Ohio OKs medical provisions of oil and gas legislation
Some groups continue to question the medical provisions of oil and gas legislation, even as the bill was signed into law Monday.
One of the more serious issues is what happens when someone comes into the hospital in an emergency situation. Will the doctor have access to the fracking chemicals quickly enough, wonders Susie Beiersdorfer, geologist at Youngstown State University and activist with Frack Free Mahoning Valley.
“We would like to see a forum and dialogue with medical experts to go over the provisions of SB 315,” she said.
The medical portions of the law were put into place after the public comment period so people did not have the ability to come to Columbus and testify about them, Beiersdorfer said.
Another concern is the health of first responders, particularly in rural areas, who might have to go to drilling sites, she said.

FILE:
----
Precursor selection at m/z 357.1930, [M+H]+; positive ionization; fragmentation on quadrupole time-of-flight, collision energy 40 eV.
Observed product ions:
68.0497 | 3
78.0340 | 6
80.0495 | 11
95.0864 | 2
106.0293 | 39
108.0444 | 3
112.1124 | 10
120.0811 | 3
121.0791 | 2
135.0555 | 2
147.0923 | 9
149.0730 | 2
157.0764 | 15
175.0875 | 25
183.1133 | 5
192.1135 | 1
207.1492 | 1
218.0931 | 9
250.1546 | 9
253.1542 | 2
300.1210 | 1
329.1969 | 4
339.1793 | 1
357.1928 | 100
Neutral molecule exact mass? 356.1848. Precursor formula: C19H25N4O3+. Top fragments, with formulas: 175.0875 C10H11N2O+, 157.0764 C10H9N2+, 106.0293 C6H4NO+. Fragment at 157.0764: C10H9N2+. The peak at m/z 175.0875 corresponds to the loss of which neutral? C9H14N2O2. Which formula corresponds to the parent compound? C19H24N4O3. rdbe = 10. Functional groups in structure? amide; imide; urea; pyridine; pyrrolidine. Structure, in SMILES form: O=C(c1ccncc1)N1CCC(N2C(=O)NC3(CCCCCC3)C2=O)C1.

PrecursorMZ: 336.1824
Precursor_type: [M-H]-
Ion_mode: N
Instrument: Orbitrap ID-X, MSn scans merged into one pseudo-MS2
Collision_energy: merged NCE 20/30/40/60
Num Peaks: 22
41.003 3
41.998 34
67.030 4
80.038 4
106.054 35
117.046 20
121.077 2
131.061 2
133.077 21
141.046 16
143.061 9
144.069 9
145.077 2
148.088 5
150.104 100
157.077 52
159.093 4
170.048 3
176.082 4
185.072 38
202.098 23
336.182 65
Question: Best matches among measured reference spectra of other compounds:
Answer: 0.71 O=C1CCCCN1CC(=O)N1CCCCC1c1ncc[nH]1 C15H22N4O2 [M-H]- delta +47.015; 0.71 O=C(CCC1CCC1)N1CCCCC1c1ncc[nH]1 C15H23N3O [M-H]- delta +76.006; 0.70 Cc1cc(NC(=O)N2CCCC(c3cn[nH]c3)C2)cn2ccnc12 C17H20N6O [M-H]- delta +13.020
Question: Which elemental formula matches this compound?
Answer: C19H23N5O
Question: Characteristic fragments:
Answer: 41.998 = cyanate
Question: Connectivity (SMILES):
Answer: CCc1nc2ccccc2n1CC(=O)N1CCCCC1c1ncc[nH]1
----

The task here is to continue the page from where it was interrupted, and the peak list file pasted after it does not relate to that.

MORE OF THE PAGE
Is there going to be any way for those people to know what types of chemicals are there that could impact their health, Beiersdorfer asked.
The Ohio law states the medical professional shall not disclose the information received for any purpose that is not medical.
The state’s law is very similar to one passed in Pennsylvania and a act used in Colorado.
The Ohio State Medical Association was initially unhappy with the bill’s provisions relating to medical treatment, said Tim Maglione, OSMA’s senior director of government relations.
When the bill was first introduced its language could have been read to limit what doctors could tell their patients about chemicals they might have been exposed to, he said.
“We wrote an amendment and it got into the final bill,” Maglione said. “Those additions alleviated our concerns.”
The bill as it now reads ensures that doctors can have conversations with patients and in addition can report anything strange that could impact other people to the Ohio Department of Health, he said.